Latest NewsStudent Wellness Week Kicks Off with Paws That Refreshes
Learning to be a doctor can be to put it mildly stressful. Medical students face unrelenting pressure with so much to learn, intense competition, long days, and sleepless nights fueled by fast food and cafecitos.
At the University of Miami Miller School of Medicine, Student Wellness Week aims to equip future doctors with coping strategies for the stress and self-doubt they encounter during four grueling years of medical school. Organized by the Wellness Advisory Council, which is chaired by Andrew Stine-Rowe, a third-year M.D./MPH student, and Madeline Cohen, a second-year M.D. student, Student Wellness Week is now in its second year. It kicked off December 3 with an hour-long pet therapy session in the Student Lounge of the Rosenstiel Medical Sciences Building.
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When it comes to the chances of developing Alzheimers disease, what is it that makes the same DNA change or allele (a specific version of a gene) very risky for some people, but less so for others? Thats the question scientists at the John P. Hussman Institute for Human Genomics in the University of Miami Miller School of Medicine were determined to answer.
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Once Latin Americas wealthiest nation, Venezuela is now an economic and political shell of its former self. As Venezuelans continue their mass exodus for survival, newly published research by a public health researcher and developmental psychologist at the University of Miami Miller School of Medicine, reveals surprising news about this populations levels of self-reported stress in their new homelands.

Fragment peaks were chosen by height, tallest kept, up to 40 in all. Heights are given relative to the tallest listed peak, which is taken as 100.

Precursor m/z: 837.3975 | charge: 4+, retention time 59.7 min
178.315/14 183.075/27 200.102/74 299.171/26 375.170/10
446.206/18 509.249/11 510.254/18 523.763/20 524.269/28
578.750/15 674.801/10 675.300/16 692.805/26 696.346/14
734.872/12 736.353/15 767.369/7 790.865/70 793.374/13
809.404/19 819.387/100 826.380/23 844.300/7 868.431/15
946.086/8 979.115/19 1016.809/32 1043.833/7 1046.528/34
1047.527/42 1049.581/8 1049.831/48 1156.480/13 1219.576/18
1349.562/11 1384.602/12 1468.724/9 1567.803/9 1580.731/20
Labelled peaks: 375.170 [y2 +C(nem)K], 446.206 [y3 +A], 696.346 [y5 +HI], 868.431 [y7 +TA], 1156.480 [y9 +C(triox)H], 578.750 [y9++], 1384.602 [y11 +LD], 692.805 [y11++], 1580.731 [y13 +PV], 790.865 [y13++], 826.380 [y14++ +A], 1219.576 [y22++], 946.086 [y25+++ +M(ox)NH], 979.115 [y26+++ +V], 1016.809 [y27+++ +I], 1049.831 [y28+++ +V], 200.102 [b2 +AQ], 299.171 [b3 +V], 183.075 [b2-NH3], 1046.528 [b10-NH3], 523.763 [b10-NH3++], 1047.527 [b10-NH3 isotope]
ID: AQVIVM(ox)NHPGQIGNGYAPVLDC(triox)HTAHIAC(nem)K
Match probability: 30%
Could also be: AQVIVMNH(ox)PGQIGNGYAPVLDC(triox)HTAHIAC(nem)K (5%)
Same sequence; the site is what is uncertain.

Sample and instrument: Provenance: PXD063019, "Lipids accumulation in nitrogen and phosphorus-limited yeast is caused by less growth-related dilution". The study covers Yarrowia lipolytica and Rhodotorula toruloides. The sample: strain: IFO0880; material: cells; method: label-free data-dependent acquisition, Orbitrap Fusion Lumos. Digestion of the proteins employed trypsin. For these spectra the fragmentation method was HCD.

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The Gordon Center for Research in Medical Education at the University of Miami Miller School of Medicine is helping law enforcement agencies and medical responders save lives during active shooter emergencies.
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Nanette Vega, executive director of the Office of Diversity and Inclusion at the University of Miami Miller School of Medicine, was honored recently with the NASPA FL 2018 Mid-Level Professional of the Year Award.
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A research team led by members of the Division of Pediatric Nephrology at the University of Miami Miller School of Medicine has reported novel mechanisms targeted by activated vitamin D resulting in clinical attenuation of cardiac hypertrophy. The study was published in the American Journal of Hypertension in October.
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